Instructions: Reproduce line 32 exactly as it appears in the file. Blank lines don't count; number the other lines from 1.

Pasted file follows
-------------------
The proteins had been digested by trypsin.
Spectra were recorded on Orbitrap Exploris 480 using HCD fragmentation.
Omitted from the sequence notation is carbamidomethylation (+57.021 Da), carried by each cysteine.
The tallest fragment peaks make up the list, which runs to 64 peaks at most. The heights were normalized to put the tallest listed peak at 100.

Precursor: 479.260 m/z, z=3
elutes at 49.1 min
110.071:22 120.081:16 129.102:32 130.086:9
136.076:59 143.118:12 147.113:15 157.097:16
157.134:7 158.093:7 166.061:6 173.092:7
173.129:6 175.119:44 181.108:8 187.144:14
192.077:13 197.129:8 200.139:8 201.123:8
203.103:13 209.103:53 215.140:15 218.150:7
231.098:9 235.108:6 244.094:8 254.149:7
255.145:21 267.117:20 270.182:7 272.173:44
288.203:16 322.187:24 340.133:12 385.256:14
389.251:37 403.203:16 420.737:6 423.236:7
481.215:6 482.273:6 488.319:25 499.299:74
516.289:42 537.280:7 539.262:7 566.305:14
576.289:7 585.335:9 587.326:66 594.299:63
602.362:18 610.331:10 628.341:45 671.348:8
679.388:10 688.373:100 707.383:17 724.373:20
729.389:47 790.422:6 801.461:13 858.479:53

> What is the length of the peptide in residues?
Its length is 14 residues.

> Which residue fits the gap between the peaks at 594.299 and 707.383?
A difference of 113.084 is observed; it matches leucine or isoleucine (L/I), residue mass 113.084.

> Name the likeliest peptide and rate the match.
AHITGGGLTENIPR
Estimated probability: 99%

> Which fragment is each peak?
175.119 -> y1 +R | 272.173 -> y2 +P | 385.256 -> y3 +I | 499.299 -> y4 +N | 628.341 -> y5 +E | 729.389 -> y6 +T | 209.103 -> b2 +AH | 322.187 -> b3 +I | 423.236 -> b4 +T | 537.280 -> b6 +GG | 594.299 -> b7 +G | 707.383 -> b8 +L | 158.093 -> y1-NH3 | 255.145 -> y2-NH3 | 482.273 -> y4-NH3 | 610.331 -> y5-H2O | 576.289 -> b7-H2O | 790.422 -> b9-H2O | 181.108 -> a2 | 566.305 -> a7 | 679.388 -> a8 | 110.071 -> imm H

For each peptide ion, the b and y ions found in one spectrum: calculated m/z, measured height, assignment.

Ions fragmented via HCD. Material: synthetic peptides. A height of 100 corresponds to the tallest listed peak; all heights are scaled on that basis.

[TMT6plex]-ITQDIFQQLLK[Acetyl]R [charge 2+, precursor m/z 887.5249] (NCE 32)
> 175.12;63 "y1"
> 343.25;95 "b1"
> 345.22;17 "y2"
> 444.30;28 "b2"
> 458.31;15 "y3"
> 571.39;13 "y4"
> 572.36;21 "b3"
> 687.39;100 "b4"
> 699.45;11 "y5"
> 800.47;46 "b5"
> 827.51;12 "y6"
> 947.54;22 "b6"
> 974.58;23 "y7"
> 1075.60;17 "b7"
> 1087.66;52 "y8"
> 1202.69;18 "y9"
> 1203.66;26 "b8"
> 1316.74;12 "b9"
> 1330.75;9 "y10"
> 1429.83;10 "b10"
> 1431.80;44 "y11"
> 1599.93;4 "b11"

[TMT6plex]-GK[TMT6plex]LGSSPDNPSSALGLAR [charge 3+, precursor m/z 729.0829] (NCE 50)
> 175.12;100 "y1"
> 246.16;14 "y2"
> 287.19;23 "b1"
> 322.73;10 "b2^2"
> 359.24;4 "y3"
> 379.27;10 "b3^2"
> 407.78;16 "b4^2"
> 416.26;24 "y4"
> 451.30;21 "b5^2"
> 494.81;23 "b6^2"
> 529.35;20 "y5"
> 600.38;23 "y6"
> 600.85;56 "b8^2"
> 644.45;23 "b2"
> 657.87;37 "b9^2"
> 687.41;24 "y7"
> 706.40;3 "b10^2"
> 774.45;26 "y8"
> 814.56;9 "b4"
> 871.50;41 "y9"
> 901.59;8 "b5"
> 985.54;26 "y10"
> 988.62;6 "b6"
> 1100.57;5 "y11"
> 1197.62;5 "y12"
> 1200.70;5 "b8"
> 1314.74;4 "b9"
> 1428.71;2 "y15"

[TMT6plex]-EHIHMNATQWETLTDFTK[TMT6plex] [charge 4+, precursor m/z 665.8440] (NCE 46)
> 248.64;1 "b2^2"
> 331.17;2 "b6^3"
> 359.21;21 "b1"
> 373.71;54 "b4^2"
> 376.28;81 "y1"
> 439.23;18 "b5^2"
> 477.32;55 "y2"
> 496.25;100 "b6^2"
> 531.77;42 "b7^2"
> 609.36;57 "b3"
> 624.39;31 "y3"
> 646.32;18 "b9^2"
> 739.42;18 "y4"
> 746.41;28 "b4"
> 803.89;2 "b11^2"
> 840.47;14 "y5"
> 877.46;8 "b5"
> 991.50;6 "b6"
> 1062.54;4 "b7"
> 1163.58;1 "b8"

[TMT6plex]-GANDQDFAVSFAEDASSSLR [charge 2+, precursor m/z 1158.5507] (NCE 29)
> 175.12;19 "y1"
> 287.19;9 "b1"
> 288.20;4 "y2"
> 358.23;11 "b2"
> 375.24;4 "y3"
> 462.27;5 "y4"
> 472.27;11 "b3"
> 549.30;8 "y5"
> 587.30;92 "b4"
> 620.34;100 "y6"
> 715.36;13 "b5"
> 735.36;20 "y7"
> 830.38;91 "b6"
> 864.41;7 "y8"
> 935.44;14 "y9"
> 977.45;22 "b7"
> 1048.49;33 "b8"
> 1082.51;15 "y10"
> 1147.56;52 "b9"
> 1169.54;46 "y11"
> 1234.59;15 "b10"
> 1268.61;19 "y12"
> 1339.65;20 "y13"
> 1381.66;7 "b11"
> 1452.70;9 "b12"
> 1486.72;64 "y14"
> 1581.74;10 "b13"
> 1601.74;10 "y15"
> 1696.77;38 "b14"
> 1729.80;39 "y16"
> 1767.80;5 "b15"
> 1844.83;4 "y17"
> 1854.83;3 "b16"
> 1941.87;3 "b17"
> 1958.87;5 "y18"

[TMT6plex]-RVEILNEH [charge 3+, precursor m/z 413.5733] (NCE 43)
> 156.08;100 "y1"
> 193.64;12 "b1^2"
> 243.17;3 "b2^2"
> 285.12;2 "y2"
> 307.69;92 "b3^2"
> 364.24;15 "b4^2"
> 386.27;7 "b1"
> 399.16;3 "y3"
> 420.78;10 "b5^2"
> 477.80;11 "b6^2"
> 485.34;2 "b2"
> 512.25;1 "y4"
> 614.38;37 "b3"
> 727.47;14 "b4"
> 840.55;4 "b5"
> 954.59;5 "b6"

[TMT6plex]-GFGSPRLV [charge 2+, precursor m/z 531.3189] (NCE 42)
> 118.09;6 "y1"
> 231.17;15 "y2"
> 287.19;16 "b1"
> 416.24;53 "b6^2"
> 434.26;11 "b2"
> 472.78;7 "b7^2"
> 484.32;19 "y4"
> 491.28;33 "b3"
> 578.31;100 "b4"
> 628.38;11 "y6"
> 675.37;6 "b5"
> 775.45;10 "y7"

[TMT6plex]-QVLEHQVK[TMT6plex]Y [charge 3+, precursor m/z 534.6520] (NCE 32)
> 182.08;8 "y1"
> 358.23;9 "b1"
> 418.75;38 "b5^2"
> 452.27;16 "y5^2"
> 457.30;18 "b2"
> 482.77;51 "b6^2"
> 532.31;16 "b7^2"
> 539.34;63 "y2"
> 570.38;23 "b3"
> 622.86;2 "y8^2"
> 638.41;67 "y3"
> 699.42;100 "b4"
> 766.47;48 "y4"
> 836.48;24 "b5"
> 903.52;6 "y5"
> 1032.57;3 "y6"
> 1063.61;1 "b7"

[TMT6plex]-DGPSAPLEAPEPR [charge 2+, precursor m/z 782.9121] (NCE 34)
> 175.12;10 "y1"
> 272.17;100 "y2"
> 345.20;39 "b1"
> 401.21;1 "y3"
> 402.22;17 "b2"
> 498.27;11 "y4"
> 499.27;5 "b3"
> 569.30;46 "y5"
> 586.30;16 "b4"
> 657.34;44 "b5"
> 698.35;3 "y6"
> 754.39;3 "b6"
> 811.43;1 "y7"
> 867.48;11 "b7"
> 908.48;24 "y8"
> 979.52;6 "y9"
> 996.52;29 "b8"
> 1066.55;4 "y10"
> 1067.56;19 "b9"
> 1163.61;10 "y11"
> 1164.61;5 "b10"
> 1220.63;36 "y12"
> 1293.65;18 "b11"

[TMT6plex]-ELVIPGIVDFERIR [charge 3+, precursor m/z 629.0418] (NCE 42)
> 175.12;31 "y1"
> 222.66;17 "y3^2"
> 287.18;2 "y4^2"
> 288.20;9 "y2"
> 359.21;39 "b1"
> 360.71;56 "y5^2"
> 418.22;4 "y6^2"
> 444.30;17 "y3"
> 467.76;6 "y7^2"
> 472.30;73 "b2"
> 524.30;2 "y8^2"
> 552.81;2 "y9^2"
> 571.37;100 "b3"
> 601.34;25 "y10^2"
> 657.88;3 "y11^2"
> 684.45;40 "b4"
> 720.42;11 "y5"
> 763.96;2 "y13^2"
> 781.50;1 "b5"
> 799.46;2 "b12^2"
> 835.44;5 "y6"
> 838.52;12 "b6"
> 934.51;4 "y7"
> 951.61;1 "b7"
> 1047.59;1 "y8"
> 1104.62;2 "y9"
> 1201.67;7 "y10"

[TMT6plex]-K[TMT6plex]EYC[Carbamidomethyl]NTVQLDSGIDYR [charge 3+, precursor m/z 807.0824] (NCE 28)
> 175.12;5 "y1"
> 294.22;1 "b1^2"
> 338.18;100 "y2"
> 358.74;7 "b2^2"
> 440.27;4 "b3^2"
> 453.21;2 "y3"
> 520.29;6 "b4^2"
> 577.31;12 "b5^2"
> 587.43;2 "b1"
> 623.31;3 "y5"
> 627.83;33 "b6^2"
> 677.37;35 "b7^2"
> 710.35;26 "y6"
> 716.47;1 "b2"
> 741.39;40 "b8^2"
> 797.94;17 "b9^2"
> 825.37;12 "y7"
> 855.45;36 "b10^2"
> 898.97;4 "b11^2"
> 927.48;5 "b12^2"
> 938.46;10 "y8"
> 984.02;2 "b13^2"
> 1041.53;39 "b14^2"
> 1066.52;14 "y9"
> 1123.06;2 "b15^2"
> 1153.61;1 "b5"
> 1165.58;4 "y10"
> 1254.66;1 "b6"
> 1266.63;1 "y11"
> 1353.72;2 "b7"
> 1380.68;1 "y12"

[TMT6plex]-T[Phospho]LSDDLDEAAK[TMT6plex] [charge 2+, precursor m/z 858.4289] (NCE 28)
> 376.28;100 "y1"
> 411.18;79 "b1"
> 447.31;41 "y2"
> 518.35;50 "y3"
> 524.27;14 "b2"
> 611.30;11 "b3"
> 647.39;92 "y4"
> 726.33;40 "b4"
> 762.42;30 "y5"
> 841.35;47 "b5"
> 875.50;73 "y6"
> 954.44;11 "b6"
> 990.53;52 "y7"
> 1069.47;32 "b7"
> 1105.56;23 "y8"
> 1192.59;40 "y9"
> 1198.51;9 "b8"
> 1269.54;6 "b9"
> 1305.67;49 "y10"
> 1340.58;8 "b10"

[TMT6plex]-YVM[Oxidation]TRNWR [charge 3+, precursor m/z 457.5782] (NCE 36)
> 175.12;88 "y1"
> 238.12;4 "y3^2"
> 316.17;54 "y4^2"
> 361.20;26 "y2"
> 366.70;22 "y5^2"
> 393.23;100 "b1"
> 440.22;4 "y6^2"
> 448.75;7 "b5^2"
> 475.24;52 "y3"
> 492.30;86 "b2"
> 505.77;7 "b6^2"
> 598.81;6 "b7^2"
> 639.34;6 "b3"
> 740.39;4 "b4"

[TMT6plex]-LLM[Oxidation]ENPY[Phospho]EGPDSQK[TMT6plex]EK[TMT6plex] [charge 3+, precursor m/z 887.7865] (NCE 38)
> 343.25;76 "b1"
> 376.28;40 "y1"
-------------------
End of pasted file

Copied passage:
For each peptide ion, the b and y ions found in one spectrum: calculated m/z, measured height, assignment.